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Toward a re-evaluation of Utagawa Hiroshige III



Utagawa Hiroshige III 三代歌川広重 (1842–1894) is a representative woodblock print artist of the Meiji period (1868–1912) who is known today for chronicling the Westernization and modernization of that time. The discussion of his work revolves mainly around his kaika-e開化絵: prints representing specific symbols of Westernization, modernization, and industrialization such as brick buildings, steam trains, and other new modes of transportation.

Evaluation of Hiroshige III


Hiroshige III has been mainly evaluated through his kaika-e of the 1870s and 1880s. Since the 1950s, he has been abbreviated as a print artist of little artistic importance and whose work is only to be valued as cultural documents of the Meiji period. Although Hiroshige III’s devotion to chronicling the Westernization and modernization of Meiji-Japan is an important aspect of his career, as he did design an abundance of prints documenting the changing cityscape of the capital and the country, little is known about the artist outside of the above stereotypical description.​

Hiroshige, Hiroshige II, or Hiroshige III?


The discussions of Hiroshige III's life and work are (more often than not) short, repetitive, and above all in relation to Hiroshige and Hiroshige II. The first biographical profile of Hiroshige III was written in Japanese in 1883 and a first reference in the English literature followed in 1904. Yet, Hiroshige III had to wait until 1972 for a more detailed interpretation of his life and work in English, which remained in relation to Hiroshige and Hiroshige II.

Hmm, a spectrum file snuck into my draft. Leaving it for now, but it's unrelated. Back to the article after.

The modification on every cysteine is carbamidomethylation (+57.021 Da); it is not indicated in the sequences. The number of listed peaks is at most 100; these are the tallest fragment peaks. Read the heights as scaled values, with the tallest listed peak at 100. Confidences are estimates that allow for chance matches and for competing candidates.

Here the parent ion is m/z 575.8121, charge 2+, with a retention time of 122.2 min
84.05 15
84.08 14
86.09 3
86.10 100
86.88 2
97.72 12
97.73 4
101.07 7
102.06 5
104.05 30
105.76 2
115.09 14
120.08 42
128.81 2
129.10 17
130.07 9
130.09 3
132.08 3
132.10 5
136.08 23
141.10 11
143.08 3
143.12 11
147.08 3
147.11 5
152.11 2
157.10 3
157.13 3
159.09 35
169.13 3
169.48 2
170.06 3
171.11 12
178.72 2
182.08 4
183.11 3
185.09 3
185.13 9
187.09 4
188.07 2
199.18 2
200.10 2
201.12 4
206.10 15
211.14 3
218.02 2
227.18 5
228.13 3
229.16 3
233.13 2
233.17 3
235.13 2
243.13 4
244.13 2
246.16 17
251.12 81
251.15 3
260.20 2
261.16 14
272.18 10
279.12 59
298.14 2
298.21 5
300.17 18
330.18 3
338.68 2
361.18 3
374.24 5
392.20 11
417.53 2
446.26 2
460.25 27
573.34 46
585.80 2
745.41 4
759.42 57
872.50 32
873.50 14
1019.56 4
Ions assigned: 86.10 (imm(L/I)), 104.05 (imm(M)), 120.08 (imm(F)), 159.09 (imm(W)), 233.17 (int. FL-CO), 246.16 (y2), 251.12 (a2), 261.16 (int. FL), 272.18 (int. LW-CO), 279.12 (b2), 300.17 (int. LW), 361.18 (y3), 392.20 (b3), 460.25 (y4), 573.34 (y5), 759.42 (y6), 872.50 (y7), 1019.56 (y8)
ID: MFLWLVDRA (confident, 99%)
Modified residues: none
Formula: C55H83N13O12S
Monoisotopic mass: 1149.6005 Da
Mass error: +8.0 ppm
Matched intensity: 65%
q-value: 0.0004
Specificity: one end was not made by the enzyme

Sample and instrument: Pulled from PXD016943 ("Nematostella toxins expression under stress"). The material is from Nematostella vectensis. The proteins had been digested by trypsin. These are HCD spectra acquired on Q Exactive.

Utagawa Hiroshige III. Etchū Province, Giant Octopus in Namekawa (Etchū Namekawa dai tako no zu 越中滑川大章魚之図) from the series Pictorial Record of Products of Great Japan (Dai Nippon bussan zue 大日本物産図会), 1877. Chūban nishiki-e. Photograph © National Diet Library Digital Collections.

My research on Hiroshige III


In my PhD dissertation, I included a biographical profile of Hiroshige III alongside an overview and analysis of his career, output (all his prints, serialized print series, illustrated books, and paintings), and (historical) evaluation. This allowed me to gain insight in his geographical and social mobility, as well as in his network, in the consistent people in this network such as publishers, engravers, other print artists and so on, in his career patterns, in the returning topics of his oeuvre, and in his activities.

Related publications

* indicates peer reviewed publications

  • Terryn, F. 2022. “Love for sale: Hiroshige III’s instructions on how to be a good wife.” Wasshoi 4: 36-49.

  • * Terryn, F. 2022. “Playful pictures as satire: Japanese print artists and publishers capitalizing on the shift in political power during the Boshin War.” In Voiced and Voiceless in Asia, edited by H. Zawiszová and M. Lavička. Palacký University Olomouc. (accepted for publication 31 Aug 2021 – expected October 2022)

  • Terryn, F. 2022. “What’s in a name? Utagawa Hiroshige III and the art of reinventing oneself.” Wasshoi 3: 28–41.

  • * Terryn, F. 2021. “Image and text to educate the nation: Reinterpreting the woodblock print series Pictorial Record of Products of Great Japan.” Archaeological Review from Cambridge 36.2: 171–91.

Results will be presented on two occasions:

  1. “Hyakunin isshu and the Hiroshige studio: Utagawa Hiroshige’s take on the classical Japanese anthology,” Wissenswerkstatt / Werkstattgespräche, Staatsbibliothek zu Berlin, Berlin (online), November 3, 2022.

  2. “Hyakunin isshu in geïllustreerde boeken: Focus op Utagawa Hiroshige III,” Boekhistorisch Forum, KU Leuven, Leuven, November 25, 2022.​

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